Students harness the power of robots at M.S. 126
by Andrew Shilling
Oct 16, 2013 | 1168 views | 0 0 comments | 9 9 recommendations | email to a friend | print
John Ericsson Middle School in Greenpoint has come a long way over the last year, and is now delving into the high-tech world of robotic technology.

A magnet school for environmental engineering, officials at M.S. 126 brought in the team at Teq, an educational technology and professional development company based in Huntington Station, N.Y., to showcase the Jumpstart NAO robot program.

Students were able to work with the Jumpstart NAO robot, a humanoid robot that uses facial and object recognition, microphones for voice commands and sound location, to learn about the growing world of robot programming.

“As engaging as it is educational, the NAO robot is a powerful academic tool that prepares students for the emerging careers of the 21st century,” said Principal Marcos Bausch.

According to Teq CEO Damian Scarfo, the program is a great way for the students to have fun, while also expanding their need for science, technology, engineering and mathematics (STEM) curriculum.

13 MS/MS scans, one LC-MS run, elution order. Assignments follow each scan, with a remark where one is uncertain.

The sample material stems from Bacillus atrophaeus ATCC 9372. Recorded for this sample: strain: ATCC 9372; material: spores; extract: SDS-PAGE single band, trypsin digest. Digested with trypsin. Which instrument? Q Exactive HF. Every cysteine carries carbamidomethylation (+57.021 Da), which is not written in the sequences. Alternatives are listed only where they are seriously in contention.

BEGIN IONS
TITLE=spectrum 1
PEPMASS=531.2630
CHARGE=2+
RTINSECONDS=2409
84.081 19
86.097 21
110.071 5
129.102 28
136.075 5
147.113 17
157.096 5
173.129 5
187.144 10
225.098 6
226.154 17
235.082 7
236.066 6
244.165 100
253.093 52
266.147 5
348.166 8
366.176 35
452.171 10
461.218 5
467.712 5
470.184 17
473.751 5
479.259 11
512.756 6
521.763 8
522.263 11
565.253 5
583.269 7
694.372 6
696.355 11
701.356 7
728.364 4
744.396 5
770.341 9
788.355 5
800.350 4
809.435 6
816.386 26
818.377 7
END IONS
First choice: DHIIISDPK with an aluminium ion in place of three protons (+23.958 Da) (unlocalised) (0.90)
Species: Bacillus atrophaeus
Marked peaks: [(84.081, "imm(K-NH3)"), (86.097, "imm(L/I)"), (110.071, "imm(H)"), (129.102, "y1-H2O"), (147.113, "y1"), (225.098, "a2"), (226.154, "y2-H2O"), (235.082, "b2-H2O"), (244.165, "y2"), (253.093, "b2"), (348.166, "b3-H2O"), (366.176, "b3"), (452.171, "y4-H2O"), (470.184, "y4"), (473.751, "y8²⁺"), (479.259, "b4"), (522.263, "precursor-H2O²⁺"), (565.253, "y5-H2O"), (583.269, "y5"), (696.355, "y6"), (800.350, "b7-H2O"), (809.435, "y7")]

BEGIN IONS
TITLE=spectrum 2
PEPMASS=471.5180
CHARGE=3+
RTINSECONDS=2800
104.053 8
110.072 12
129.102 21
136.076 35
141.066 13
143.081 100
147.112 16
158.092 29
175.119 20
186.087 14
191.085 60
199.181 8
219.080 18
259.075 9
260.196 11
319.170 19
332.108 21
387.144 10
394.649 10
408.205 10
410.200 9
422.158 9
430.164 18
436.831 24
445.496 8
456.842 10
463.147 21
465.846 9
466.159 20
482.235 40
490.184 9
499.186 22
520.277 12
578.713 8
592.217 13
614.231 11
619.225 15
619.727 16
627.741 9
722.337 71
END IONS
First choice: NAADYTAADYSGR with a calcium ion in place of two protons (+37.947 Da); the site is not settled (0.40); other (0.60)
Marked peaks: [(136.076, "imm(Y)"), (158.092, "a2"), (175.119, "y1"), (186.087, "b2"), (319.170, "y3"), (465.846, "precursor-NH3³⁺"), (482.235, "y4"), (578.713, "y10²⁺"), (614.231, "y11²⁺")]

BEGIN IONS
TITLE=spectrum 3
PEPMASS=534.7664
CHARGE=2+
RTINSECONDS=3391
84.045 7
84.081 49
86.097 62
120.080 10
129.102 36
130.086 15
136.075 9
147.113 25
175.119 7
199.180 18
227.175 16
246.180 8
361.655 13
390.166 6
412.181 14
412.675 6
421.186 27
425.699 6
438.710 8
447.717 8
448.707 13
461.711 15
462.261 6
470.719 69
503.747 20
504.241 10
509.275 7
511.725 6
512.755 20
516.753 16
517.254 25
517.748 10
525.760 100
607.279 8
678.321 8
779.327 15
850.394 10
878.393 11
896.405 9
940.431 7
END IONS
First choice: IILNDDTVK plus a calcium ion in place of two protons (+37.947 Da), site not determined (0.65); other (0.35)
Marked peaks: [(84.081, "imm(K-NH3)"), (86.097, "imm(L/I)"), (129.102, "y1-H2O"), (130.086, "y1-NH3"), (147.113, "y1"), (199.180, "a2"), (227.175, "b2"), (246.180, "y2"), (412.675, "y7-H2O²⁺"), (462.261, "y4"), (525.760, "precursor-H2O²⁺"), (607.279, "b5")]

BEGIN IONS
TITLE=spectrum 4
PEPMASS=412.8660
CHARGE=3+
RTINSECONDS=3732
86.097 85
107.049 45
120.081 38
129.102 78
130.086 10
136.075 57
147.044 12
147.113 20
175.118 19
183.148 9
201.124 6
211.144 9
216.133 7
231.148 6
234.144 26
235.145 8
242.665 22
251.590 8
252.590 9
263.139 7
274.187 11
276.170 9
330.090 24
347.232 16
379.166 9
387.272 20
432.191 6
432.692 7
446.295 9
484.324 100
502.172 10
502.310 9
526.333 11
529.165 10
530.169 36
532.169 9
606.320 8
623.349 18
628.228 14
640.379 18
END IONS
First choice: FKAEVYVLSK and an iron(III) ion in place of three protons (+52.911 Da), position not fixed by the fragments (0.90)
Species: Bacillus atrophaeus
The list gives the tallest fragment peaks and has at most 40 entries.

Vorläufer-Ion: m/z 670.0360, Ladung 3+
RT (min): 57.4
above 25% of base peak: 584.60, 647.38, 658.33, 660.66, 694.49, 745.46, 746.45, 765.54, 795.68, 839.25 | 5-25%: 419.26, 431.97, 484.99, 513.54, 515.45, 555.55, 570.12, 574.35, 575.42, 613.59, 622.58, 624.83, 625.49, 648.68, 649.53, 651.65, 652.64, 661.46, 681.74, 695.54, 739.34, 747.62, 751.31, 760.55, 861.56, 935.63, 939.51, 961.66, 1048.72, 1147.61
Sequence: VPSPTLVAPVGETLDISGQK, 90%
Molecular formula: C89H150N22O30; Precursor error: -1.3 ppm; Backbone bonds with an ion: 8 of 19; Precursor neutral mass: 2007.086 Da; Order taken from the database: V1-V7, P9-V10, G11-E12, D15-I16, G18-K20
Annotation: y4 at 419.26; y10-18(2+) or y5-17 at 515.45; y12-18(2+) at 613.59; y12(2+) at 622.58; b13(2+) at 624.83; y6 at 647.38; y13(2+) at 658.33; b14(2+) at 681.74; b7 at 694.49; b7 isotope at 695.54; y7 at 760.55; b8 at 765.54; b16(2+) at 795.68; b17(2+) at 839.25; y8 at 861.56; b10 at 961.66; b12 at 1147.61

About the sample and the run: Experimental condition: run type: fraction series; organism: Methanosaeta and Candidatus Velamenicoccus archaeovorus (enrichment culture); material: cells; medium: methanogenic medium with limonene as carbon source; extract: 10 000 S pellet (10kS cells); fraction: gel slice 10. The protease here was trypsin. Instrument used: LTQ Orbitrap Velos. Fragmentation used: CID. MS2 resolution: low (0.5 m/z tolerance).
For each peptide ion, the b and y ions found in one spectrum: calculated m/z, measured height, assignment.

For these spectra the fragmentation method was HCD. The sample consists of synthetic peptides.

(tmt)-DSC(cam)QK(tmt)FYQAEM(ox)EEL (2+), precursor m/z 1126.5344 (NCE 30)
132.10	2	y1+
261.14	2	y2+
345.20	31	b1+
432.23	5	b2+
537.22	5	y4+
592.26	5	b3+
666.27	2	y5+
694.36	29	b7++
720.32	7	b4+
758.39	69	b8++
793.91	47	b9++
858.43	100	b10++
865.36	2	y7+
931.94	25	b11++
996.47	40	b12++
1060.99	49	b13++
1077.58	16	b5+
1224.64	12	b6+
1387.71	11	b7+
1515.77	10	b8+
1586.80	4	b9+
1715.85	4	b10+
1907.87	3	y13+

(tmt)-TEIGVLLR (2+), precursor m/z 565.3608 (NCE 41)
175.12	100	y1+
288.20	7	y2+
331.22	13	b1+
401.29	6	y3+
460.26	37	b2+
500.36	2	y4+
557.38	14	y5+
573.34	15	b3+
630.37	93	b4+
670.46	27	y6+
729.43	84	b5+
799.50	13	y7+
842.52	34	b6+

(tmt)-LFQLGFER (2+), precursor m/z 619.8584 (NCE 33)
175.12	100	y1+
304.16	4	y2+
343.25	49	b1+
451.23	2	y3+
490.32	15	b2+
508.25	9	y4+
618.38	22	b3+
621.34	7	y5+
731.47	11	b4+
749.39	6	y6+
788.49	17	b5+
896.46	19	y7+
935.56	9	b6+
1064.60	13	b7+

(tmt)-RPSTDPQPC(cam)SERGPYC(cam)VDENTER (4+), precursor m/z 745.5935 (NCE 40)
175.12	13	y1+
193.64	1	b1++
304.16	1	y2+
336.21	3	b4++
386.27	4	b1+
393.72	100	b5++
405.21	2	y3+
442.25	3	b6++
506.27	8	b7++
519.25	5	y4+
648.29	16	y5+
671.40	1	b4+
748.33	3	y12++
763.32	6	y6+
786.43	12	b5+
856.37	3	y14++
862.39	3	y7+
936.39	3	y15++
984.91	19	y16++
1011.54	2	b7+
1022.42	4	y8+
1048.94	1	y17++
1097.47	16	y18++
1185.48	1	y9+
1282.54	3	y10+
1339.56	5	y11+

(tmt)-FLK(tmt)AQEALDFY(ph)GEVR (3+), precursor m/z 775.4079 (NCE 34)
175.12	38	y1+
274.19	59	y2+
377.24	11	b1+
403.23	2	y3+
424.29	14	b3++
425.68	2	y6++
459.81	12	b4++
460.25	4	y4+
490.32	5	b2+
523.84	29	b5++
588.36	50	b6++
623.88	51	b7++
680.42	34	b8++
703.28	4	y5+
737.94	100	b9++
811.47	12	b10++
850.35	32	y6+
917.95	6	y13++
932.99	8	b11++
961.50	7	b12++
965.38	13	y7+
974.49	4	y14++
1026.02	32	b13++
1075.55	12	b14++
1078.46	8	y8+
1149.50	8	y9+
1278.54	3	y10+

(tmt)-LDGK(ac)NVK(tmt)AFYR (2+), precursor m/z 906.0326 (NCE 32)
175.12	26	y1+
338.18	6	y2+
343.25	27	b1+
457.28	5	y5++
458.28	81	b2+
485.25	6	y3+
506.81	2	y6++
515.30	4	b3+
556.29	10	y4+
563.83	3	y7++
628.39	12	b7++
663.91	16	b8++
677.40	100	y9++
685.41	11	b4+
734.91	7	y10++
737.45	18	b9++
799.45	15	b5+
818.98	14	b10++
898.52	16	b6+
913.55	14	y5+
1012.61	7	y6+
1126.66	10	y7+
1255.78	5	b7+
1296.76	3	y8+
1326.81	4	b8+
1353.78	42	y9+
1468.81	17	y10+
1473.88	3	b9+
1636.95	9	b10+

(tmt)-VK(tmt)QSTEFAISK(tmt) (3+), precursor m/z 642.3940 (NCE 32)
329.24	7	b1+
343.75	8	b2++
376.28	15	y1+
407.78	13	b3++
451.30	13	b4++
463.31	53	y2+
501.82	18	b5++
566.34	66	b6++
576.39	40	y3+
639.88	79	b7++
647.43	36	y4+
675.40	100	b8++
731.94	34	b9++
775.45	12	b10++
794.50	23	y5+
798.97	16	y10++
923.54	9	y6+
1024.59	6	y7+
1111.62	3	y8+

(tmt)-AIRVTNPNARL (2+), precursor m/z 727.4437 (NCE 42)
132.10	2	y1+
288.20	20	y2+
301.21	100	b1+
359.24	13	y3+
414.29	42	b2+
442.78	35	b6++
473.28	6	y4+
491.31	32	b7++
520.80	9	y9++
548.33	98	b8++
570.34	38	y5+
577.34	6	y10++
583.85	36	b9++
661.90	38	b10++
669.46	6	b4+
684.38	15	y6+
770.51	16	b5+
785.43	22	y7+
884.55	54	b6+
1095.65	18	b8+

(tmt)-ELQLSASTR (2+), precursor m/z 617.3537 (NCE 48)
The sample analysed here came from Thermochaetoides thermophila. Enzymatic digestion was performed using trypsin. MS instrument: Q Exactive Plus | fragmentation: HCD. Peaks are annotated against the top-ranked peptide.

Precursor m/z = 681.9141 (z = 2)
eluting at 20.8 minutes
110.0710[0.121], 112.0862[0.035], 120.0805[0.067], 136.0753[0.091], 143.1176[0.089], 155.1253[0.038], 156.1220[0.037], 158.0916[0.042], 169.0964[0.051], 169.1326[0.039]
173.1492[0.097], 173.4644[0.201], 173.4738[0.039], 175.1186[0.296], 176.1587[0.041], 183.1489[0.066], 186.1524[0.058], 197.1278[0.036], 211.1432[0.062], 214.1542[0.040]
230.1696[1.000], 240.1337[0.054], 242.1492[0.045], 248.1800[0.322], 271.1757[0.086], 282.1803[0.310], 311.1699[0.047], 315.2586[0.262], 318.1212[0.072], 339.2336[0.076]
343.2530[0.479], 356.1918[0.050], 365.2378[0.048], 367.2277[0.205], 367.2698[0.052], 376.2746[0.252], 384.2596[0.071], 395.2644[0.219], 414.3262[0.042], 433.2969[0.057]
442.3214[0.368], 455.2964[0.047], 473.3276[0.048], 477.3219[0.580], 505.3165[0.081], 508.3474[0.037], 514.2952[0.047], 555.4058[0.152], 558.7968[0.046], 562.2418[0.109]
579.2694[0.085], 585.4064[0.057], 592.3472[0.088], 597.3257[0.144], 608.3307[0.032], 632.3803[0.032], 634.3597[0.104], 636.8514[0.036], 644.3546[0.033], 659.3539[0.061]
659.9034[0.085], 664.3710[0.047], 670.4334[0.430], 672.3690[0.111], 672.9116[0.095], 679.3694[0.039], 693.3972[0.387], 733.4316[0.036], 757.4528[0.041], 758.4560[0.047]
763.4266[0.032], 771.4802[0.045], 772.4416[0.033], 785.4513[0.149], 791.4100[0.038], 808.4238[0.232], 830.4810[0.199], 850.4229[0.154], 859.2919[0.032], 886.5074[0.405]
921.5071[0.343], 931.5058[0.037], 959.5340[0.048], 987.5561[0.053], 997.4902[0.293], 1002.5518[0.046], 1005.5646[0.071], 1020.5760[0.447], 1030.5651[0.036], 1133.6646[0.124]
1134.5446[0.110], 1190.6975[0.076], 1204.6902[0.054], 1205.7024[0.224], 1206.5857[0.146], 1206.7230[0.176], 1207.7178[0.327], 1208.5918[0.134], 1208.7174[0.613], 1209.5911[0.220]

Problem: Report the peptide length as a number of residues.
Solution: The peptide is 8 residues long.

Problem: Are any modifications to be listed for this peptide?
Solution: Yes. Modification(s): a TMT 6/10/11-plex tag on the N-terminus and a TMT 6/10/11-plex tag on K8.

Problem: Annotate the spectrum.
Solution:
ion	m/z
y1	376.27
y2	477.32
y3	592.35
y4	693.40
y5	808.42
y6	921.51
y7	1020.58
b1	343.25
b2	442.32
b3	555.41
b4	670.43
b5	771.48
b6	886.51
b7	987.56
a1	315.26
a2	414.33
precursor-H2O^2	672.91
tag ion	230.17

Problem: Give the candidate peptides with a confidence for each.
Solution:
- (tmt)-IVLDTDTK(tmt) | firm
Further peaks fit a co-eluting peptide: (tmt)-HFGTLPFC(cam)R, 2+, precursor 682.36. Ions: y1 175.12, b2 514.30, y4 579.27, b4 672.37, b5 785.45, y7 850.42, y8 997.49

“JumpStart NAO helps students build important problem-solving skills while promoting collaboration, communication and out-of-the-box thinking to achieve solutions,” Scarfo said. “Students gain hands-on experience while they are introduced to a wide range of robotic-related fields, including computer science, engineering and physics.”

Teq, founded in 1972, has a team of over 30 educators who work with schools and teachers.

“Our mission is to champion the evolution of the modern classroom,” said Teq Learning Officer Joe Dixon. “It provides an incredible learning experience that helps prepare students for the challenging and fast-paced environments they will encounter in college and careers.”

Assistant principal Jeffrey Merced said it was a great way to get kids involved and develop their understanding of complex computer programs.

“NAO was brought into our school to help students learn coding and tackle other complex programming,” Merced said. “It’s a tremendous win for everyone involved.”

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